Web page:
Dazzling diva who dominates the opera stage
One of the highlights of the opening days of the 21st China Shanghai International Arts Festival was a concert by Romanian soprano Angela Gheorghiu and the Concerto Budapest Symphony Orchestra at Gongqing Forest Park.
The opera superstar sang in an open-air concert in China for the first time. It was also her maiden appearance with Concerto Budapest, one of Hungary’s oldest ensembles, with more than a 100-year history.
Since 2007, the orchestra has been under the leadership of artistic director and chief conductor Andras Keller, who will also lead the orchestra for a concert at Shanghai City Lawn Music Plaza tomorrow.
Keller speaks very highly of Gheorghiu when talking about their collaboration.
“Angela Gheorghiu is not only one of the greatest singers in history but one who can deliver all meanings and emotions to everyone in a minute,” he said. “Her voice and musical personality are incomparably exiting and inspiring.”
Since her professional debut in 1990, Gheorghiu, 54, has performed leading roles at New York’s Metropolitan Opera, London’s Royal Opera House, the Vienna State Opera and Milan’s La Scala.
Shanghai Daily talked with her ahead of her performance in Shanghai.
Q: Can you share with us your expectations of performing in front of Shanghai audiences again, especially in an open-air setting?
A: I have performed in Shanghai several times. I have lost count. But I am very happy to be back in this beautiful city and to encounter the wonderful Chinese audiences again. I have sung in all the important concert halls here. This time is special because it’s my first open-air performance in Shanghai — in China actually. It is a nice extra touch of magic for the public! Since the very beginning of my career, I have done open-air concerts. They are part of my artistic life.
Q: How different is singing in open-air compared with singing in an opera house?
A: For me it will not be any different. No matter where I sing and no matter for how many people I sing, I am singing exactly the same.
Q: A lot of modern technology and multimedia are now installed in modern theaters. How do you feel about these new stage effects?
A: As long as the stage effects respect the libretto, the story and the plot of a staged opera performance, I am perfectly fine with them. For a concert, there could be thousands of possibilities. We artists have to adapt to new technologies but, at the same time, keep our performances at the highest level and show our respect for the music composed by genius composers. Music from another time is the most precious thing we have in art, and nobody should forget that.
Q: What kind of role do you think opera plays in our modern world?
A: I know, or I wish, that opera music — and music in general — has a healing power for people. But this depends on the people listening. It depends on how each and every individual is capable of understanding and receiving music. After all, opera is a music genre that is less popular than other types of music. It always has been. But if you can bring this music to wider masses of people, that is great! Opera has the power of creating a magical, almost untouchable experience, and everybody should experience it. In the modern world, where everything is so fast and at times even superficial, people should take the time to open their hearts to this kind of music. They will not be disappointed.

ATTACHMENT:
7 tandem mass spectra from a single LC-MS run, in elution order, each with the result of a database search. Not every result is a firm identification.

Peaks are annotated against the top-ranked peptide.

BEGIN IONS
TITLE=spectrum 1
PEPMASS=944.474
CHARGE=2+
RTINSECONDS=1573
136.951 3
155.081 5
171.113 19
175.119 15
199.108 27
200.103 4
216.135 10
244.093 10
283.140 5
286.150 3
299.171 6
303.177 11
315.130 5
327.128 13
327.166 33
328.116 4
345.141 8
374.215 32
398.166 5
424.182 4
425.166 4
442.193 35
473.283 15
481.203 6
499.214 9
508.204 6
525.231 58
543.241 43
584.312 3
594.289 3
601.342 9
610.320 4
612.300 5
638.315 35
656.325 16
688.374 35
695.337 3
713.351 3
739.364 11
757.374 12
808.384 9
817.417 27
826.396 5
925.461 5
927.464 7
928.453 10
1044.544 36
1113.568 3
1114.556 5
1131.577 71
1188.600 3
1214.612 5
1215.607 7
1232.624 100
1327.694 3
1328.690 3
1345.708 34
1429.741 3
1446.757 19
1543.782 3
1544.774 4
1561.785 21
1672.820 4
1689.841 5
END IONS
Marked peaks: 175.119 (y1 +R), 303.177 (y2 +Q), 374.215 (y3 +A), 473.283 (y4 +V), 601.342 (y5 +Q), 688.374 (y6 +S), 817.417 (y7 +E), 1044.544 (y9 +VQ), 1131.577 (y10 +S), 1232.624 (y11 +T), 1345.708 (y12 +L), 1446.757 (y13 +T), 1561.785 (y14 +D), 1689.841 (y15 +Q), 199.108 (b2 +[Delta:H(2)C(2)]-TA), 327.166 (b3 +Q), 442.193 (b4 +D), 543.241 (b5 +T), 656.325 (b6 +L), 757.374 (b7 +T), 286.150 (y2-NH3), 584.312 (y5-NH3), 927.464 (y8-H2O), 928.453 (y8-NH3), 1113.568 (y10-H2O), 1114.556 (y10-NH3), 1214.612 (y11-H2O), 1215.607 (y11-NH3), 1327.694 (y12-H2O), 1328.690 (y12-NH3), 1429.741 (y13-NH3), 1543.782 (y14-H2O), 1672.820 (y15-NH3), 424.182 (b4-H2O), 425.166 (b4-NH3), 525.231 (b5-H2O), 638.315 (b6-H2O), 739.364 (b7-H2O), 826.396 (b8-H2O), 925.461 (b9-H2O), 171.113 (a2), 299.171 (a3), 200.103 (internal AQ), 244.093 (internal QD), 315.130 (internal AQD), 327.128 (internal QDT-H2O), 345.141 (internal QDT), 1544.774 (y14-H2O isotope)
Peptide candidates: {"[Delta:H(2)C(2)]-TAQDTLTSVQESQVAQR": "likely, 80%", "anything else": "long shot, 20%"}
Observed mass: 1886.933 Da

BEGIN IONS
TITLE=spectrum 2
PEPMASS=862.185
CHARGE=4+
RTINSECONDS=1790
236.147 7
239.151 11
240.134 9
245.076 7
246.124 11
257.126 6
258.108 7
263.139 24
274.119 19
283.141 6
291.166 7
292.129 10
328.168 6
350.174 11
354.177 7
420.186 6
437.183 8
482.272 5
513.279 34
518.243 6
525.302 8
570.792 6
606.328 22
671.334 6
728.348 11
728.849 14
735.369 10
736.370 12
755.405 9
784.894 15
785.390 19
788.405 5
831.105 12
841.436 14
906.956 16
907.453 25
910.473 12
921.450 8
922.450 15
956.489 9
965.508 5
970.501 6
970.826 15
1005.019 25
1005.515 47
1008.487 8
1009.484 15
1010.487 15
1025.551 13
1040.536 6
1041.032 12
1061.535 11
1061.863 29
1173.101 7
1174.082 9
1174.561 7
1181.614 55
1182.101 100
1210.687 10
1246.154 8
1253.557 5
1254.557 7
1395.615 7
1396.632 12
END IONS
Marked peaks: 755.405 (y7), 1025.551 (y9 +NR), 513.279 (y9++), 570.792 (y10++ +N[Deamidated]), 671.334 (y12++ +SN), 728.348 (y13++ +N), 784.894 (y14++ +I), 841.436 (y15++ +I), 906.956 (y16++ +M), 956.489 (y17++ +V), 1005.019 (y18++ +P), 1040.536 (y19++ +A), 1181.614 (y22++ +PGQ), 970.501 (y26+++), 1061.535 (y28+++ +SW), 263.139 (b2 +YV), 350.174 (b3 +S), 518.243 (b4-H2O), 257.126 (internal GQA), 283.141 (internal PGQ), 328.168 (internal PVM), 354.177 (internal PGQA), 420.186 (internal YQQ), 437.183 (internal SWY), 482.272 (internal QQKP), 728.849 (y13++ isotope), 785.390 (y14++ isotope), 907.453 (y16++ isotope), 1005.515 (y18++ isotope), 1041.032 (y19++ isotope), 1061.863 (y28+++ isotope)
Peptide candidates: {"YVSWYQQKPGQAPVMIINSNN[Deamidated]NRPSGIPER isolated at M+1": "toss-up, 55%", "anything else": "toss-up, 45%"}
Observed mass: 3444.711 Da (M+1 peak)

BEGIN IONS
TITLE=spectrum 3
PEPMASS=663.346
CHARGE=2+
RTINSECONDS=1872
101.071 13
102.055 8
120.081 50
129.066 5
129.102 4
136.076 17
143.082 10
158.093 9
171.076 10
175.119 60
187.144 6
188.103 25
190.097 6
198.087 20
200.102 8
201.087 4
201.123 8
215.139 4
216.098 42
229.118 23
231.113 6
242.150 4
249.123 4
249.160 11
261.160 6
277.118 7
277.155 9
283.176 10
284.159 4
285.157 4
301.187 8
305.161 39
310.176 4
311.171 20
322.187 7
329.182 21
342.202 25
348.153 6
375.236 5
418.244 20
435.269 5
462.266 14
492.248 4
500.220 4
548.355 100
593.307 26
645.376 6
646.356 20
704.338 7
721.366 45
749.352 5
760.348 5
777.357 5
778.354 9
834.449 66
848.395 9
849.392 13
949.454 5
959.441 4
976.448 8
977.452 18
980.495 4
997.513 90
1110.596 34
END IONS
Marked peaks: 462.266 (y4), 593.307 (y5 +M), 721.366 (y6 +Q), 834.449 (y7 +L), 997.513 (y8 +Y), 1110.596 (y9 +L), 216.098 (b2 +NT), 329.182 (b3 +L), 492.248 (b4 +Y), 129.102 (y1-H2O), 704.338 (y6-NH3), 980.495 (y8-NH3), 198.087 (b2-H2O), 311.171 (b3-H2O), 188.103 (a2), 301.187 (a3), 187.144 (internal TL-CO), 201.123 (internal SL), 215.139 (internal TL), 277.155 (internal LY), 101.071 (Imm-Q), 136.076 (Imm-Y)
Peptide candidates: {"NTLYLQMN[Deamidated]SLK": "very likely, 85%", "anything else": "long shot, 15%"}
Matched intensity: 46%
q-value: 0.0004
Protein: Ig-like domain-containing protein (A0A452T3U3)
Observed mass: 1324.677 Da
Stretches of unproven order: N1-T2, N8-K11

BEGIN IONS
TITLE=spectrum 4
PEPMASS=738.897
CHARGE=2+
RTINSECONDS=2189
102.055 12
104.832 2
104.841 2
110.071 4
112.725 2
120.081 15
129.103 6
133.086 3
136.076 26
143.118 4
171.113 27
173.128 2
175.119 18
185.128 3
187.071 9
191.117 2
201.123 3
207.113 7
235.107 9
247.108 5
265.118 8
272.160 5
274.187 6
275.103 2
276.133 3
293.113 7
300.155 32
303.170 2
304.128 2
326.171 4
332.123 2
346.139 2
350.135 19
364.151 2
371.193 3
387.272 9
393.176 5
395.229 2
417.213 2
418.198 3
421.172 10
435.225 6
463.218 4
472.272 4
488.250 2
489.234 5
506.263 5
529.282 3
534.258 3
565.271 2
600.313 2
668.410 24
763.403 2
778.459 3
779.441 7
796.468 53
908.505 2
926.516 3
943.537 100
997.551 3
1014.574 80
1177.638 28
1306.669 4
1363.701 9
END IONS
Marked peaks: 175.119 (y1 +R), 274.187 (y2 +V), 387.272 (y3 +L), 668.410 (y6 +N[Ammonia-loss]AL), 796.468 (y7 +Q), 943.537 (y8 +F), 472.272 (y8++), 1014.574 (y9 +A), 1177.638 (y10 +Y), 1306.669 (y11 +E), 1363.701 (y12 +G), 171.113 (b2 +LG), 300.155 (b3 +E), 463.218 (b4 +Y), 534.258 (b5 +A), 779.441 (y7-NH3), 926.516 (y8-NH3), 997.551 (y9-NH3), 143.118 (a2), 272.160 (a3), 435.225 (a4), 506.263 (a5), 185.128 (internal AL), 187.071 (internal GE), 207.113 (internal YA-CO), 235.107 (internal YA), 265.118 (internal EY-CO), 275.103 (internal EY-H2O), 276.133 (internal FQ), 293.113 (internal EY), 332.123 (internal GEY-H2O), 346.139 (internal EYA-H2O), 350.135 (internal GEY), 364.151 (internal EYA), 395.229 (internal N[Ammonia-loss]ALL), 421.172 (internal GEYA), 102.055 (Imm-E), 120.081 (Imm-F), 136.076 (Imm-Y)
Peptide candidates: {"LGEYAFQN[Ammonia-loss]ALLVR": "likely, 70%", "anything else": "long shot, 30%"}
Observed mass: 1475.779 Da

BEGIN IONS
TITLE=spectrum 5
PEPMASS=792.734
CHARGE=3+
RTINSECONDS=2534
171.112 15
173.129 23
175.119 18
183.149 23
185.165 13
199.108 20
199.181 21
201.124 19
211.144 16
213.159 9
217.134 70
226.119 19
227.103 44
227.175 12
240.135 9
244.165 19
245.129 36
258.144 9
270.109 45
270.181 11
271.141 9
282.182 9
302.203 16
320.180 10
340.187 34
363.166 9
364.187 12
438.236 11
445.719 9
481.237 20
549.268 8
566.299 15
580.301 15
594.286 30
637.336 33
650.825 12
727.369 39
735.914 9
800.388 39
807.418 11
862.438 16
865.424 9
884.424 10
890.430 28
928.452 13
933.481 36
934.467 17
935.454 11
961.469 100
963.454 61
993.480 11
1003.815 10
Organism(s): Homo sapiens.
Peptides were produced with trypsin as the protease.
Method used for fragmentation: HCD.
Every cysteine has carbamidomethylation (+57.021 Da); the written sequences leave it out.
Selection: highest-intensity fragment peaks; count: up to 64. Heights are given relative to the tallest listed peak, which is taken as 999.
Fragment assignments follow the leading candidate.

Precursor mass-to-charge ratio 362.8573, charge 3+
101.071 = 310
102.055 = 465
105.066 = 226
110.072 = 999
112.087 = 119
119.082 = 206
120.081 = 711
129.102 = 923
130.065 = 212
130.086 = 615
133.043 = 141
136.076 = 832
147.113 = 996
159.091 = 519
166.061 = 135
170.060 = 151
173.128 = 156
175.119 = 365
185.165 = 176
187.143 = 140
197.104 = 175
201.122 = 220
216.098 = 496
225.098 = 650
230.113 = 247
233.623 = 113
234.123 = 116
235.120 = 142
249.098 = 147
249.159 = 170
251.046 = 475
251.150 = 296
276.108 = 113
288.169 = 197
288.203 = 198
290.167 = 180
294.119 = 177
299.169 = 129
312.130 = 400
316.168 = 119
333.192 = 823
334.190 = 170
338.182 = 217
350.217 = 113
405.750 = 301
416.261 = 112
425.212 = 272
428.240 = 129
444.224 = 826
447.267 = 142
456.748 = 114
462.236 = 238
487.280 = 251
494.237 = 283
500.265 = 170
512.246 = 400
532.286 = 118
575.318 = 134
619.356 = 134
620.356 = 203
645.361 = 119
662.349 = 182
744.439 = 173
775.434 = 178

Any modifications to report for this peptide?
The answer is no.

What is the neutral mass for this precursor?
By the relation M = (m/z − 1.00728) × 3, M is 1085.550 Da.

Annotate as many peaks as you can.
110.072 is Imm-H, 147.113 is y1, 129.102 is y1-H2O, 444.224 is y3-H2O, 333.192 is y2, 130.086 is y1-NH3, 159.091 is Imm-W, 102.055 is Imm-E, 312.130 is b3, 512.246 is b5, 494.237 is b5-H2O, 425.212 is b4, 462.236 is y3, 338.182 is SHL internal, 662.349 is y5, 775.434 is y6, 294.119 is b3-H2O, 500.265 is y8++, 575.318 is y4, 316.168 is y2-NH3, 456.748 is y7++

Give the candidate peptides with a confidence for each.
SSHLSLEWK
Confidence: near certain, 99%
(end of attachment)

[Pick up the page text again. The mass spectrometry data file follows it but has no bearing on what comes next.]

Q: You started singing opera at an early age. Can you share with us what triggered your initial interest?
A: I have been singing practically since I was born. I knew from a very early age that I would sing opera. My voice, my vocalization was different, and people around me noticed that. I was born to sing opera! I can also say with certainty that opera chose me.
Q: Classic opera roles have been played with success by many singers of the past. How do you think you stand among them? Is there a different way you approach the classic works?
A: Everything I do, I want to put my stamp on it, with all due respect for the composer and librettist. It is my instinct that I always follow, and it has never failed me throughout my career. I want to be original, in every little detail and aspect of every role, musically and artistically. There is also a strong self-awareness of the importance of what I am doing on stage. It is not a simple job; it is a way of living. It is the best feeling in the world when I do something that leaves a strong mark, a real point of reference for the generations to follow.
When I am studying and creating a role, that score is mine only and I do not think about anybody or anything other than that score. I have studied alone since I was 18, without a professor or pianist. I understand everything about technique and canto, which gives me perfect freedom in creating characters around my voice, my taste and my soul. For the new generation, I have become a “must-see and must-hear opera singer,” and I am very proud of that. I hope that the new generations of artists will have the same chance to make opera music known to the public, at the highest possible level, as I did.